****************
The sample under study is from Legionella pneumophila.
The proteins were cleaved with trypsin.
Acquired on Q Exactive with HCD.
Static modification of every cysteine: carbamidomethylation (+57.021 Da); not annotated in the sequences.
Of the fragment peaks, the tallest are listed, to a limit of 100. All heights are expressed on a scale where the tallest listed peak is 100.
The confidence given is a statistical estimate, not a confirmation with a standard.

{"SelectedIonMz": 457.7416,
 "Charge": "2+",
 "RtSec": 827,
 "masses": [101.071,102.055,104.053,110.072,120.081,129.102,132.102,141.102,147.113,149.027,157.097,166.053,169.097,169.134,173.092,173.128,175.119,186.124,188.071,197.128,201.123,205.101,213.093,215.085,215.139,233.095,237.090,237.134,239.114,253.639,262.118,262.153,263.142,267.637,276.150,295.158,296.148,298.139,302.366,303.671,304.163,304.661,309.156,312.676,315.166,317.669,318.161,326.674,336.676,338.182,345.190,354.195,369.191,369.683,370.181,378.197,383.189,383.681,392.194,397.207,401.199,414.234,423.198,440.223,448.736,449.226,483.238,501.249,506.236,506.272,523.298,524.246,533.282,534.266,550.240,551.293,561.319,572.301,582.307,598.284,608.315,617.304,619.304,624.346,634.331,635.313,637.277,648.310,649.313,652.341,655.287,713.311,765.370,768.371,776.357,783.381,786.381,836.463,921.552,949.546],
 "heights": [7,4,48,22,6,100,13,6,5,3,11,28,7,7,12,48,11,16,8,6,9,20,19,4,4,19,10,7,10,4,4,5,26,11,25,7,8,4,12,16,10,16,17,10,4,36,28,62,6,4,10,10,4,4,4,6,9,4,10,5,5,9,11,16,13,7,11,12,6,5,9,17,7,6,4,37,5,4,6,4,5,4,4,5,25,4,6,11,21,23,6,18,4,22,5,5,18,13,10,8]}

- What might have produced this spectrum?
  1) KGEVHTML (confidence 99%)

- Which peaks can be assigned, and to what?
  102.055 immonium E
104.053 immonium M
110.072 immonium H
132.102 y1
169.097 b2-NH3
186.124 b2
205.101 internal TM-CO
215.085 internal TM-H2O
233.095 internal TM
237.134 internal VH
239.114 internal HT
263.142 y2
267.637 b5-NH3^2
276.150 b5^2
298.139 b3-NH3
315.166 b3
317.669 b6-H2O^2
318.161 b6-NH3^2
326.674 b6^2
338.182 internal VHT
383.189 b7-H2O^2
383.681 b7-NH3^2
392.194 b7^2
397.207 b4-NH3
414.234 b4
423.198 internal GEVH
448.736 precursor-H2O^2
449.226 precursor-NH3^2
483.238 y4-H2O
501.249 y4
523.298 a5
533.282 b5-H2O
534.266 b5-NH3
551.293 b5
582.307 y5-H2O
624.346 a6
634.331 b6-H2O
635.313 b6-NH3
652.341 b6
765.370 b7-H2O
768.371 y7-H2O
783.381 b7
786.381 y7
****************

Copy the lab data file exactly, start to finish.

The sample under study is from Legionella pneumophila.
The proteins were cleaved with trypsin.
Acquired on Q Exactive with HCD.
Static modification of every cysteine: carbamidomethylation (+57.021 Da); not annotated in the sequences.
Of the fragment peaks, the tallest are listed, to a limit of 100. All heights are expressed on a scale where the tallest listed peak is 100.
The confidence given is a statistical estimate, not a confirmation with a standard.

{"SelectedIonMz": 457.7416,
 "Charge": "2+",
 "RtSec": 827,
 "masses": [101.071,102.055,104.053,110.072,120.081,129.102,132.102,141.102,147.113,149.027,157.097,166.053,169.097,169.134,173.092,173.128,175.119,186.124,188.071,197.128,201.123,205.101,213.093,215.085,215.139,233.095,237.090,237.134,239.114,253.639,262.118,262.153,263.142,267.637,276.150,295.158,296.148,298.139,302.366,303.671,304.163,304.661,309.156,312.676,315.166,317.669,318.161,326.674,336.676,338.182,345.190,354.195,369.191,369.683,370.181,378.197,383.189,383.681,392.194,397.207,401.199,414.234,423.198,440.223,448.736,449.226,483.238,501.249,506.236,506.272,523.298,524.246,533.282,534.266,550.240,551.293,561.319,572.301,582.307,598.284,608.315,617.304,619.304,624.346,634.331,635.313,637.277,648.310,649.313,652.341,655.287,713.311,765.370,768.371,776.357,783.381,786.381,836.463,921.552,949.546],
 "heights": [7,4,48,22,6,100,13,6,5,3,11,28,7,7,12,48,11,16,8,6,9,20,19,4,4,19,10,7,10,4,4,5,26,11,25,7,8,4,12,16,10,16,17,10,4,36,28,62,6,4,10,10,4,4,4,6,9,4,10,5,5,9,11,16,13,7,11,12,6,5,9,17,7,6,4,37,5,4,6,4,5,4,4,5,25,4,6,11,21,23,6,18,4,22,5,5,18,13,10,8]}

- What might have produced this spectrum?
  1) KGEVHTML (confidence 99%)

- Which peaks can be assigned, and to what?
  102.055 immonium E
104.053 immonium M
110.072 immonium H
132.102 y1
169.097 b2-NH3
186.124 b2
205.101 internal TM-CO
215.085 internal TM-H2O
233.095 internal TM
237.134 internal VH
239.114 internal HT
263.142 y2
267.637 b5-NH3^2
276.150 b5^2
298.139 b3-NH3
315.166 b3
317.669 b6-H2O^2
318.161 b6-NH3^2
326.674 b6^2
338.182 internal VHT
383.189 b7-H2O^2
383.681 b7-NH3^2
392.194 b7^2
397.207 b4-NH3
414.234 b4
423.198 internal GEVH
448.736 precursor-H2O^2
449.226 precursor-NH3^2
483.238 y4-H2O
501.249 y4
523.298 a5
533.282 b5-H2O
534.266 b5-NH3
551.293 b5
582.307 y5-H2O
624.346 a6
634.331 b6-H2O
635.313 b6-NH3
652.341 b6
765.370 b7-H2O
768.371 y7-H2O
783.381 b7
786.381 y7